[![Build Status](https://secure.travis-ci.org/user/module.png?branch=master)](https://travis-ci.org/user/module)
[![Dependency Status](https://david-dm.org/user/module.png)](https://david-dm.org/user/module)

Publishing to NPM

Once you've developed your amazing Node.js module, you'll want to publish it for all the world to see.  To do so, you use npm publish, but beware.  Readtheir developer guide, and be careful to note this phrase:

Note that pretty much everything in that folder will be exposed by default.

When I first published my module, I failed to note that phrase, and published log files, the .idea folder, and a bunch of other garbage.  Since I'm paranoid, the way I manage this now is to have a shadow directory side-by-side with my development folder called "publish" - I git clone/git pull into that when I'm ready to publish, bump the versions from there, and npm publish with confidence.

Working With Others

You've forked someone's project, worked on it, and now want to ensure that you're up to date with their branch.  GitHub has some great documentation on how to make sure you've merged their latest changes - basically you need to ensure you've mapped the upstream remote, and then fetch it and merge it:

git remote add upstream https://github.com/my/clone/uri
git fetch upstream
git merge upstream/master
git push

If you run into any merge issues, this StackOverflow post has some advice, and there are some decent merge tools out there.  I recommend Beyond Compare if you have the scratch, but otherwise kdiff3runs on just about everything.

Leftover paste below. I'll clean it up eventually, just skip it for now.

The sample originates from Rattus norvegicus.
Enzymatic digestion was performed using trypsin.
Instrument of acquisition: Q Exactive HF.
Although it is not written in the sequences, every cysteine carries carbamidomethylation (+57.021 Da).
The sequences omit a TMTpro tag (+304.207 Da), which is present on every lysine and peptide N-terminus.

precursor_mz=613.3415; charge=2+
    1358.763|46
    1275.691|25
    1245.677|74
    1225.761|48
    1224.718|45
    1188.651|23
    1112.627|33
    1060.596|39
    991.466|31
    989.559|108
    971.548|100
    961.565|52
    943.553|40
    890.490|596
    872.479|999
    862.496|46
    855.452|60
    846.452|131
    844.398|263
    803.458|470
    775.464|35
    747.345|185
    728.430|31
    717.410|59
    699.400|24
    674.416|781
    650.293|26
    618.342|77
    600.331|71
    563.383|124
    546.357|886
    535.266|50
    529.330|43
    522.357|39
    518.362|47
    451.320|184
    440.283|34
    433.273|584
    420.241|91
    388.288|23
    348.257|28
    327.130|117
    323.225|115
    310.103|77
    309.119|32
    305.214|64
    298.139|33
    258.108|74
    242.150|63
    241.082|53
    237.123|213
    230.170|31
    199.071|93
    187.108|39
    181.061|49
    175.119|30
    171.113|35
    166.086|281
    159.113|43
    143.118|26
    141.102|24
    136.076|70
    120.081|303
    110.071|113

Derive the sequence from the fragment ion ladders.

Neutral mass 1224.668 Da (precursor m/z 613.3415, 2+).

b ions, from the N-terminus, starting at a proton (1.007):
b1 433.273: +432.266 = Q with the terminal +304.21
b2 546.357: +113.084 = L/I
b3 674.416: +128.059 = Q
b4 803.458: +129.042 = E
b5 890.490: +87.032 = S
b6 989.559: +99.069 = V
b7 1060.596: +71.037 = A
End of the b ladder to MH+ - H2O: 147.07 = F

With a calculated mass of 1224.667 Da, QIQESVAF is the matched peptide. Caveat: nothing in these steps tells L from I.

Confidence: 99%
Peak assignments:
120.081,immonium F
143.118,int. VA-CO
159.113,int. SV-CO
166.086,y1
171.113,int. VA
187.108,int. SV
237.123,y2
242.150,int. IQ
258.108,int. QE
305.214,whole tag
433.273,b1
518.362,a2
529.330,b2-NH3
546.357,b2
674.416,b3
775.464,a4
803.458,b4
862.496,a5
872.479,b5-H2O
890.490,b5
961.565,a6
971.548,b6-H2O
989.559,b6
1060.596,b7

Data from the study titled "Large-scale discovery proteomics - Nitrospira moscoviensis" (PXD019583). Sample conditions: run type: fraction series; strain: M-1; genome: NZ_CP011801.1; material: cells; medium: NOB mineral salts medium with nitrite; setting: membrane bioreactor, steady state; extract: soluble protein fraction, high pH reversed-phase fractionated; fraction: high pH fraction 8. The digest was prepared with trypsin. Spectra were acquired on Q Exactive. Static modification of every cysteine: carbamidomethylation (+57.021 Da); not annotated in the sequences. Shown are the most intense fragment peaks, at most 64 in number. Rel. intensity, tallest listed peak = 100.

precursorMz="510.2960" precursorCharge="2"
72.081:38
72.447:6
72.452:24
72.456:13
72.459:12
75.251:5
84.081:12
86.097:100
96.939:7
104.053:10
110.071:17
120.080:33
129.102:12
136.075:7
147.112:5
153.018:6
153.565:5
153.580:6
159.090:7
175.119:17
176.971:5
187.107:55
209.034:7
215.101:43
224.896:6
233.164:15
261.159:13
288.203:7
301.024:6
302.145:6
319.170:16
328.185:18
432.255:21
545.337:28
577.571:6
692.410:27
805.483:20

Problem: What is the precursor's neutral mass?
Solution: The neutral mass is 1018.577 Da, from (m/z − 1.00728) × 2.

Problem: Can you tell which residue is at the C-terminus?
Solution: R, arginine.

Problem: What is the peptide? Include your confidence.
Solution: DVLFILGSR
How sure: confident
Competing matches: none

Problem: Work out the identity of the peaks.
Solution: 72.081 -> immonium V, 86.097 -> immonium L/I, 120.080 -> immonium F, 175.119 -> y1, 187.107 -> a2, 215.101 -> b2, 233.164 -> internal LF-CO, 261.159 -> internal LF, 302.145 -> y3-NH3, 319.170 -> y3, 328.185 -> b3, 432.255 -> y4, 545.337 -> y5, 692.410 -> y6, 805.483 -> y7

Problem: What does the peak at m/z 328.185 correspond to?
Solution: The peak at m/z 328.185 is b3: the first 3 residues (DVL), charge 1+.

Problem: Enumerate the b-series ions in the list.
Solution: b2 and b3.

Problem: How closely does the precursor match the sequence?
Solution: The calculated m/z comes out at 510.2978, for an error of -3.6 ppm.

When others submit pull requests to your module, you'll get notified by GitHub and can then go deal with the PRs.  For example, I've submitted this change to node-sbus from my fork to the originator.  Since I'm a contributor on the upstream repo, the view I see when I go to the Pull Requests tab on that repo looks like:

merge_pr

Note that I can automatically merge this PR, but since I have Travis set up it's telling me that it hasn't yet passed the build.  I should wait until I get a green light on that before considering accepting the PR - in the meantime I can click on the one change to go to a diff view and review it:

pr_diff

Looks good to me, and the Travis build has now passed (not strictly necessary since this was just a content change), so I accept the PR.

Multiple Owners, Multiple Publishers

Now someone has forked your module, proved themselves, and you want to add them as a collaborator.  You'll need to add them in both GitHub and NPM in order to make them a full peer for pushing/handling PRs and publishing.  For GitHub, you'll add them as a collaborator to your project using Settings->Collaborators:

github_collaborators

And for NPM you'll need to add the user as an owner.  This should allow both of you to push changes, integrate pull requests, and publish new versions.

Hopefully this has been helpful - let me know if I've missed any basics, and if you have any other suggestions or ideas for collaborating on OSS projects.